caused by repetitive exposure of the distal esophagus to refluxed gastric juice. Subsequently several studies, including the 1970 landmark experimental report by Bremner et al, 5 confirmed the association between a columnar-lined esophagus and gastroesophageal reflux disease (GERD), and the congenital theory was discarded.
In the late 1950s, the term Barrett’s esophagus was understood to mean a columnar-lined esophagus, and this rather vague definition persisted until the 1980s. Refinements in the definition came about as a result of two issues. The first was that as endoscopy became more common, it was recognized that many patients had hiatal hernias and esophagitis, and that it was difficult and error-prone for an endoscopist to determine precisely where the esophagus ended and the stomach began. In addition, Hayward in 1961 6 had written that the “normal” esophagus could have 1 to 2 cm of columnar mucosa at the distal end. Therefore, to avoid an overdiagnosis of Barrett’s resulting either from failure to recognize a tubularized portion of herniated stomach on endoscopy, or from failure to allow for the “normal” 2 cm of columnar mucosa in the distal esophagus, a 3-cm rule was introduced in the early 1980s. This rule stipulated that a diagnosis of Barrett’s esophagus required a minimum of 3 cm of columnar mucosa to be present above the perceived gastroesophageal junction. Although various authors used between 2 and 5 cm of columnar mucosa, some minimum length requirement was adopted by most physicians and persists in the minds of many people to this day.
The prevalence of Barrett’s esophagus is unknown, but any estimate depends significantly on the definition one uses for Barrett’s. Using the traditional definition of at least 3 cm of columnar mucosa above the gastroesophageal junction, Barrett’s has been reported in 0.45% to 2.2% of all patients undergoing upper endoscopy and in up to 12% of patients undergoing endoscopy for symptoms of reflux. 14 If all patients with a biopsy showing intestinal metaplasia, regardless of length, were included in the definition, then the incidence increases to 9% to 32% of unselected patients undergoing upper endoscopy. 15 Based on an autopsy series, Cameron et al 16 estimated the prevalence of traditional Barrett’s in the general population to be 376 cases per 100,000 population. Consequently, they suggested that for every known patient with Barrett’s, there might be 20 or more unrecognized ones in the general population. It is likely that the prevalence of any length of intestinal metaplasia within the esophagus is even greater.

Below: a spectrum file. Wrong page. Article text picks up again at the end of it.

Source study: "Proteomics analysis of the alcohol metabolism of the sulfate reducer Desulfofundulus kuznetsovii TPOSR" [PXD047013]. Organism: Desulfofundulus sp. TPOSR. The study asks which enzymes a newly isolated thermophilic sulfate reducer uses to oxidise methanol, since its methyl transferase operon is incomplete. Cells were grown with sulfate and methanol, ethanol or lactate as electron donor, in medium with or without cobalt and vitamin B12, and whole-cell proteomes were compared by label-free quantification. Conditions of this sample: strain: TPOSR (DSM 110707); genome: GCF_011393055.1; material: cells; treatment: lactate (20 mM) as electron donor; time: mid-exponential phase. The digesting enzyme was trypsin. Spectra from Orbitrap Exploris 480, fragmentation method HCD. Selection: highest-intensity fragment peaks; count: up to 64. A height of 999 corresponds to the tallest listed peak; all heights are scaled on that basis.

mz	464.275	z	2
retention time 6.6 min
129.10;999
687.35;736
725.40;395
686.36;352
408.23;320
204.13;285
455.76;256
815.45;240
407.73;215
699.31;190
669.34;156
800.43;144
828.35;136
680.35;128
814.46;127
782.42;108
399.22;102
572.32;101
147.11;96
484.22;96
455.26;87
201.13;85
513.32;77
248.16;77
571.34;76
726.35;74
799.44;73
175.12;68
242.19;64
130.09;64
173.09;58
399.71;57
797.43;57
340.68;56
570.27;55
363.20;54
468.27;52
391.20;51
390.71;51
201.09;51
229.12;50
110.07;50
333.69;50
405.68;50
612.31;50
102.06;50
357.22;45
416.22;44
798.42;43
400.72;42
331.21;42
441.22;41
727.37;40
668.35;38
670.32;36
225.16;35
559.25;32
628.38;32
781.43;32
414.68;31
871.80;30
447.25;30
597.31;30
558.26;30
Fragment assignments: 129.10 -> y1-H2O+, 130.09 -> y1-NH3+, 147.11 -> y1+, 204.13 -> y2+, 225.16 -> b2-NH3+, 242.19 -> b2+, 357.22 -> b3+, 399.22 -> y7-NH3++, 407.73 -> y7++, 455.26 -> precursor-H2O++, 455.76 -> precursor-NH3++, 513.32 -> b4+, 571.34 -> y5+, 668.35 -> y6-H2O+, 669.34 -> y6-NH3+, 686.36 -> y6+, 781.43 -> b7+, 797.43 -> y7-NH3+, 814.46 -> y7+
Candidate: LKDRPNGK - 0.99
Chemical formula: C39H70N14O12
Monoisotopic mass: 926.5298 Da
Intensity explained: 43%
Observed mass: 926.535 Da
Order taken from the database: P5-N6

In addition to an increased amount and exposure time of refluxed gastric juice, the composition of the refluxed juice likely contributes to the pathogenesis of Barrett’s esophagus. The observations that gastric hypersecretion can be associated with Barrett’s and that Barrett’s has developed after total gastrectomy suggest that acid gastric juice is not the sole factor responsible for this disease. 21 Recent reports are focusing on the importance of refluxed duodenal secretions in the development of intestinal metaplasia. Patients who reflux both gastric and duodenal juice have been found to have a higher prevalence of esophagitis and Barrett’s esophagus than do patients who reflux gastric juice alone. 18 Analysis of the composition of reflux in 281 patients with GERD demonstrated that the patients with the greatest degree of mucosal injury were more likely to have both gastroduodenal and acid reflux as opposed to pure gastric reflux ( Table 1 ). 22 In addition, patients with Barrett’s had a significantly higher prevalence and duration of abnormal esophageal bilirubin exposure, which is a tag for duodenal juice, compared with patients with only esophagitis. 23 Among patients with Barrett’s, significantly greater esophageal bilirubin exposure has been demonstrated in those in whom dysplasia develops ( Fig. 1 ).